Glotzer was a Trotsky scholar, but it was Bellow who was among the first people to see the great revolutionary dead “with a bloody turban of bandages and his face streaked with iridescent iodine.” That remarkable flash of history arrived while Bellow, posing for the moment as a newspaperman, was visiting Mexico in the summer of 1940. His description is dropped laconically into a letter in a manner that is of a piece with a number of “wow” moments in this collection: dinner with Marilyn Monroe, “I have yet to see anything in Marilyn that isn’t genuine. Surrounded by thousands she conducts herself like a philosopher.” An audience at Downing Street with the Iron Lady Margaret Thatcher, “American friends have asked me for my impressions: ‘Well you’re cruising on an interstate highway and a few hundred feet ahead you see a perfectly ordinary automobile … and then suddenly it turns on its dangerous blue police lights and you realize that what you took for a perfectly ordinary vehicle is packed with power.’ ” It’s not the celebrity brush that matters, Bellow’s a celebrity himself, but the refined consciousness brought to bear on the person or place under scrutiny.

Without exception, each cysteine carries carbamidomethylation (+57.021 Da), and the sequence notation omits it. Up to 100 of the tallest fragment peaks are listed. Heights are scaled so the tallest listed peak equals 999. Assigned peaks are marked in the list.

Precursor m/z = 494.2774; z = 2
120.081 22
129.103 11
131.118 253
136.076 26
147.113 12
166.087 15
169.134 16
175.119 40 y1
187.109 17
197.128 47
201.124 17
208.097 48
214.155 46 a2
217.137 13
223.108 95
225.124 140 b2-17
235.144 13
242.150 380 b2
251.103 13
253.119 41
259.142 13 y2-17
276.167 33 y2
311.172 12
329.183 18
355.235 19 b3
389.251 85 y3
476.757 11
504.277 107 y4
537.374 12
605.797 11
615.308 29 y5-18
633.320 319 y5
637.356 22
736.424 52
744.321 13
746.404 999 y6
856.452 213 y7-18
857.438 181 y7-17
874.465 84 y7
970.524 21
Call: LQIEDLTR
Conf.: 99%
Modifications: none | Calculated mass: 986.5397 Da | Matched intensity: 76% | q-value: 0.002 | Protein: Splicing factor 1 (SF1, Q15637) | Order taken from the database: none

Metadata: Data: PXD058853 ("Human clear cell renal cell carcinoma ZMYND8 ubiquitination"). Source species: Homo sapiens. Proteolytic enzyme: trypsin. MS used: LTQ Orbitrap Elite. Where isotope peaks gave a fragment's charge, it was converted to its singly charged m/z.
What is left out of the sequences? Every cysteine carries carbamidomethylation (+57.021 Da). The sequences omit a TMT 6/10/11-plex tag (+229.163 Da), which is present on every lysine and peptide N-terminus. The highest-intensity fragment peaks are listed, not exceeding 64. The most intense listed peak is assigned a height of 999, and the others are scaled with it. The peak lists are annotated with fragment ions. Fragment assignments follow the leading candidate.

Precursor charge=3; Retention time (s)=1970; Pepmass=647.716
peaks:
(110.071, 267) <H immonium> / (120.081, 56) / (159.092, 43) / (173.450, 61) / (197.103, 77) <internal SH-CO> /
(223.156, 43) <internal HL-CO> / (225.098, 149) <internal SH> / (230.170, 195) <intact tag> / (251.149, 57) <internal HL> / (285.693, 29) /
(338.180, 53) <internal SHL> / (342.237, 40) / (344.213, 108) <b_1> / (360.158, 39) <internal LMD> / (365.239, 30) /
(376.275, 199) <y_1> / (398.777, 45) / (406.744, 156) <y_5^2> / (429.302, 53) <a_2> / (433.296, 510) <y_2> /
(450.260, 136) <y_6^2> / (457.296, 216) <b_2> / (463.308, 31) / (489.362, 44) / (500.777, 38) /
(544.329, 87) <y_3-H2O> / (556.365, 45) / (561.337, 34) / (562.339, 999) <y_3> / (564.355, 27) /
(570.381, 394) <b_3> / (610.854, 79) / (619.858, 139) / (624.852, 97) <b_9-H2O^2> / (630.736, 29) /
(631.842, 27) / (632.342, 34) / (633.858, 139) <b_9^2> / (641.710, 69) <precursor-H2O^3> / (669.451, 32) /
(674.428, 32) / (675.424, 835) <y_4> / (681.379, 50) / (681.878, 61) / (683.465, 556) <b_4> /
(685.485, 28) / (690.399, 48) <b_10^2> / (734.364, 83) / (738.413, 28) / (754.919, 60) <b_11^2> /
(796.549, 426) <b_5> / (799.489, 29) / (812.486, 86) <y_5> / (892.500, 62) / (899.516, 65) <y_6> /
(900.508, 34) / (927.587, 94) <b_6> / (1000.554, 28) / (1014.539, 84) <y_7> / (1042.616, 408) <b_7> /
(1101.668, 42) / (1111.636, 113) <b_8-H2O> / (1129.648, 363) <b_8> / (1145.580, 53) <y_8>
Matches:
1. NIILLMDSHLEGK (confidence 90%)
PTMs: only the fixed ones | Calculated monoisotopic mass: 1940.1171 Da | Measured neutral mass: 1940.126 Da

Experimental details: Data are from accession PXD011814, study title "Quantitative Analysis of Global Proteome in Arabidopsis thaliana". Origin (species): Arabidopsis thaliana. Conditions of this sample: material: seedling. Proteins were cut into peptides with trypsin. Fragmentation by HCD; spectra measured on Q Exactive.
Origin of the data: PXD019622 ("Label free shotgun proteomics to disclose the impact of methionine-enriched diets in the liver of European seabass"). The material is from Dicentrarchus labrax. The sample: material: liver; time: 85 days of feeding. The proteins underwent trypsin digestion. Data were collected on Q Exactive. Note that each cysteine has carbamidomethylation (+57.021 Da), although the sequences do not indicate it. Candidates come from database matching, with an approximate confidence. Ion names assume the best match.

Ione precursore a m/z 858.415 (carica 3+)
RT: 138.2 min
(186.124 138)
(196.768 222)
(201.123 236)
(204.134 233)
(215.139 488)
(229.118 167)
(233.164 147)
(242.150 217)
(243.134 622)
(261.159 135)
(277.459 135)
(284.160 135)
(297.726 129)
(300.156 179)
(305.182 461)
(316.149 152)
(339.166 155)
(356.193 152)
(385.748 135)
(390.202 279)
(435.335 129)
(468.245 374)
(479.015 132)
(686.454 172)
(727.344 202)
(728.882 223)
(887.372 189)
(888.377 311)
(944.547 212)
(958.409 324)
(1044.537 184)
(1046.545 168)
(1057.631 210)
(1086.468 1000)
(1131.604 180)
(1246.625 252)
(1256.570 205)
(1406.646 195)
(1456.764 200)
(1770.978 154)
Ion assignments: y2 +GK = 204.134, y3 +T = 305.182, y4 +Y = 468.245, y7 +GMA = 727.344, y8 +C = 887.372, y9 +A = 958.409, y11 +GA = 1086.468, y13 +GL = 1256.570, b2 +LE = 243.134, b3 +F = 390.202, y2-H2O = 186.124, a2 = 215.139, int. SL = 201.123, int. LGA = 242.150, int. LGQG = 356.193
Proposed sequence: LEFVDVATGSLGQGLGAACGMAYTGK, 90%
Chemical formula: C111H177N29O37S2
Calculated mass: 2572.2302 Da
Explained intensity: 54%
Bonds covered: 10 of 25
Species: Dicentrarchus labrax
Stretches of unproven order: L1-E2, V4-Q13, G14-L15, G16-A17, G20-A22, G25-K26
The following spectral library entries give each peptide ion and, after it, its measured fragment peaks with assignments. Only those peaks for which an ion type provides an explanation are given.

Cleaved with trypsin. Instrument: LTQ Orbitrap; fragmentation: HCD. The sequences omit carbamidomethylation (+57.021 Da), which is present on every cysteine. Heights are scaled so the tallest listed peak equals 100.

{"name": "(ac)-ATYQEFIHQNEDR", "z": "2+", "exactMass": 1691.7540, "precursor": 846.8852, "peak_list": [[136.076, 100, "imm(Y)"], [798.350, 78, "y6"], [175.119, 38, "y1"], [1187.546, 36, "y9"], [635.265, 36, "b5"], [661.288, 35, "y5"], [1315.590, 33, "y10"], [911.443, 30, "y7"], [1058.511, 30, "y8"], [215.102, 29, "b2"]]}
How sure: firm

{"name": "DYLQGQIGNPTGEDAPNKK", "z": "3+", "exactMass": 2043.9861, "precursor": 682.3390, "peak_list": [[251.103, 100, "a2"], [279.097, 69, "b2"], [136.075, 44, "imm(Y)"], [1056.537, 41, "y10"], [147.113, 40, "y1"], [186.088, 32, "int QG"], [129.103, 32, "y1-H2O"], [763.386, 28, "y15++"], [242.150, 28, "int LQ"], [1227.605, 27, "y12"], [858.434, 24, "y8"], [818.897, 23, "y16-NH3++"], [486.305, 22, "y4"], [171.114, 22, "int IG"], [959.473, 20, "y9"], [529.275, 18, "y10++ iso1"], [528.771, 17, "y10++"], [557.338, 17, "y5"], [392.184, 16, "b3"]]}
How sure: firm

Time passes, and the letters only get feistier. The by-now-infamous dinner with Christopher Hitchens and Martin Amis in which swords were crossed over an Edward Said article in Critical Inquiry is reprised and rehearsed in a letter to Cynthia Ozick, and it is one of the late, high directional markers on the long Jewish trail that meanders throughout this collection. For Bellow, Hitchens is a “Fourth Estate playboy thriving on agitation, and Jews are so easy to agitate.” It is clear from the letters, especially those written to his friend the novelist John Auerbach, a survivor of Stutthoff concentration camp who lived on Kibbutz S’dot Yam, that Bellow loved Israel, warts and all, and also that he felt a certain anguish that he had largely elided the Holocaust in his work until Mr. Sammler’s Planet. Is he more heart-on-his-sleeve Jewish in his letters than in his novels? Yes. The letters are flecked with snowflakes of Yiddish, and he even confesses that at one point, early in his life, he “had to decide … whether to write in English or in Yiddish, and when I opted for English the Yiddish began to wither.” But Bellow’s Jewishness, like the character of many of his protagonists, is frequently defined in opposition or quirkily outside the mainstream. There’s an extraordinary letter to Stephen Mitchell, written after Bellow had read Mitchell’s The Gospel According to Jesus: A New Translation and Guide to His Essential Teachings for Believers and Unbelievers, which records Bellow’s hospitalization in Montreal as an 8-year-old during which he nearly died and how he came to be “overwhelmed” by Jesus while reading the New Testament. “Jesus moved me beyond all bounds by his deeds and his words. His death was a horror to me. And I had to face the charges made in the gospels against the Jews, my people. Pharisees and Sadducees. In the wards, too, Jews were hated. My thought was (I tell it as it came to me then): How could it be my fault? I am in the hospital.”